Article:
Director of Legislative Research
This article provides information on federal and state income taxation of Social Security benefits.
It provides information concerning the federal income tax rules for Social Security benefits and their inclusion or exclusion from taxable income and the Kansas rules providing for the exclusion from income tax of federally taxable social security benefits under some circumstances.
Finally, this article highlights recent Kansas legislative proposals to expand the exemption of Social Security benefits from state income tax.
Federal Income Tax Treatment of Social Security Benefits
Prior to 1983, Social Security benefits were entirely exempt from federal income taxation. Legislation enacted by Congress in 1983 provided for up to 50 percent of Social Security benefits to be subject to the federal income tax if a taxpayer’s combined income, including 50 percent of Social Security benefits, exceeded a statutory threshold. The taxable amount was the lesser of 50 percent of benefits or 50 percent of the amount by which the combined income exceeded the statutory threshold.
In 1993, Congress enacted a secondary threshold that could result in as much as 85 percent of Social Security benefits being taxable. This framework has not changed since that time. Today, the Social Security Administration reports that approximately 40 percent of people receiving Social Security benefits have to pay income tax on their benefits.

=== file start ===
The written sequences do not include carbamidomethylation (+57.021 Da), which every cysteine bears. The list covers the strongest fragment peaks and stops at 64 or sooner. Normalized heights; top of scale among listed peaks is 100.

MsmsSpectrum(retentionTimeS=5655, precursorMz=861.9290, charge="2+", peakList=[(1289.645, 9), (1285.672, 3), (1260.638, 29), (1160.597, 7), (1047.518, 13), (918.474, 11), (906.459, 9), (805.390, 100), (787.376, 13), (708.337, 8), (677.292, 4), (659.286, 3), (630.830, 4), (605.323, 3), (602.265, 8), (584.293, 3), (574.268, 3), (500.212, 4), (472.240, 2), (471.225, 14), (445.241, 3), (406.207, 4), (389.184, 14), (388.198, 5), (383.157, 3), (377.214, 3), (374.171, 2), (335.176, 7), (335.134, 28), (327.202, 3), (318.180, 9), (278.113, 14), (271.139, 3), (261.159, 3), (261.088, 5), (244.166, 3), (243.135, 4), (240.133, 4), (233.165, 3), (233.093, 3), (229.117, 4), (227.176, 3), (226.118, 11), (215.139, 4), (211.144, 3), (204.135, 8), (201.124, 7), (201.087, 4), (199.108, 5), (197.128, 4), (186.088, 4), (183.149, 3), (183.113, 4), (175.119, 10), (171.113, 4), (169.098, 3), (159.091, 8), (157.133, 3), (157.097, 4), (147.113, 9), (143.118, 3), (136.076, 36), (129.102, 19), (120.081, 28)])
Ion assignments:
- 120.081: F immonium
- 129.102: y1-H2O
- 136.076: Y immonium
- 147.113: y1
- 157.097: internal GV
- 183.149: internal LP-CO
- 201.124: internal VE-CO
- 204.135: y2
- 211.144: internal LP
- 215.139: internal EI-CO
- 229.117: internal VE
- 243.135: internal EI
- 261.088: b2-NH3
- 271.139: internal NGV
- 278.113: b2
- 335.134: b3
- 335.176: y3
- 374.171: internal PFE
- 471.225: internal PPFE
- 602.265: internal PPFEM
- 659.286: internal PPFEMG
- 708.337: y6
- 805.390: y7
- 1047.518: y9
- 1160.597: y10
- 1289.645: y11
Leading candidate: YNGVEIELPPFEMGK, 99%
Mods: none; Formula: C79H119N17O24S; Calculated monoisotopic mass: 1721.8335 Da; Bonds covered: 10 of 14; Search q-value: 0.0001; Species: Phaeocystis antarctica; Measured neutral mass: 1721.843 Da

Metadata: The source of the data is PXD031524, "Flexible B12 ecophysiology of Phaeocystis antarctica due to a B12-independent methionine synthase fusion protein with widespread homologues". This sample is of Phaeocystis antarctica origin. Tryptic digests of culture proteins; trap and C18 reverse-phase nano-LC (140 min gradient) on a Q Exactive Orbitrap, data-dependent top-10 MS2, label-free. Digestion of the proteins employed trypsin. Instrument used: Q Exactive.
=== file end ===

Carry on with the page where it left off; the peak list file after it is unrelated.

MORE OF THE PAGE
Kansas Income Tax Treatment of Social Security Benefits
Kansas uses federal adjusted gross income as the starting point for the Kansas income taxation. Accordingly, income subject to federal tax is generally subject to the Kansas income tax. However, in 2007, the Kansas Legislature created a modification to federal adjusted gross income for Kansas income tax purposes to exclude from Kansas income tax Social Security benefits for taxpayers with federal adjusted gross income of $50,000 or less for tax year 2007 and $75,000 or less for tax year 2008.
The Kansas exclusion of certain Social Security benefit income from Kansas income tax applies uniformly to taxpayers regardless of the taxpayer’s filing status.
Recent Kansas Legislative Considerations
The 2020 and 2021 Kansas Legislatures have considered legislation that would further or entirely exempt Social Security income; however, no such legislation has been enacted into law.
In 2020, the House Committee on Taxation held hearings on legislation that would have increased the income threshold for exemption or reduced the amount of benefits included as income for taxpayers exceeding the threshold. Neither piece of legislation advanced beyond the Committee.
In 2020, the Senate Committee on Assessment and Taxation held hearings on legislation that would have increased the income threshold for married filing jointly taxpayers to $150,000 and legislation that would have exempted all Social Security benefits from Kansas income tax. The Committee recommended legislation that would have increased the income threshold for married filing jointly taxpayers to $100,000. In 2021, the Senate Committee of the Whole twice advanced legislation that would have exempted all Social Security benefits from Kansas income tax.
The chart below illustrates the current threshold at which Social Security benefits become taxable in Kansas.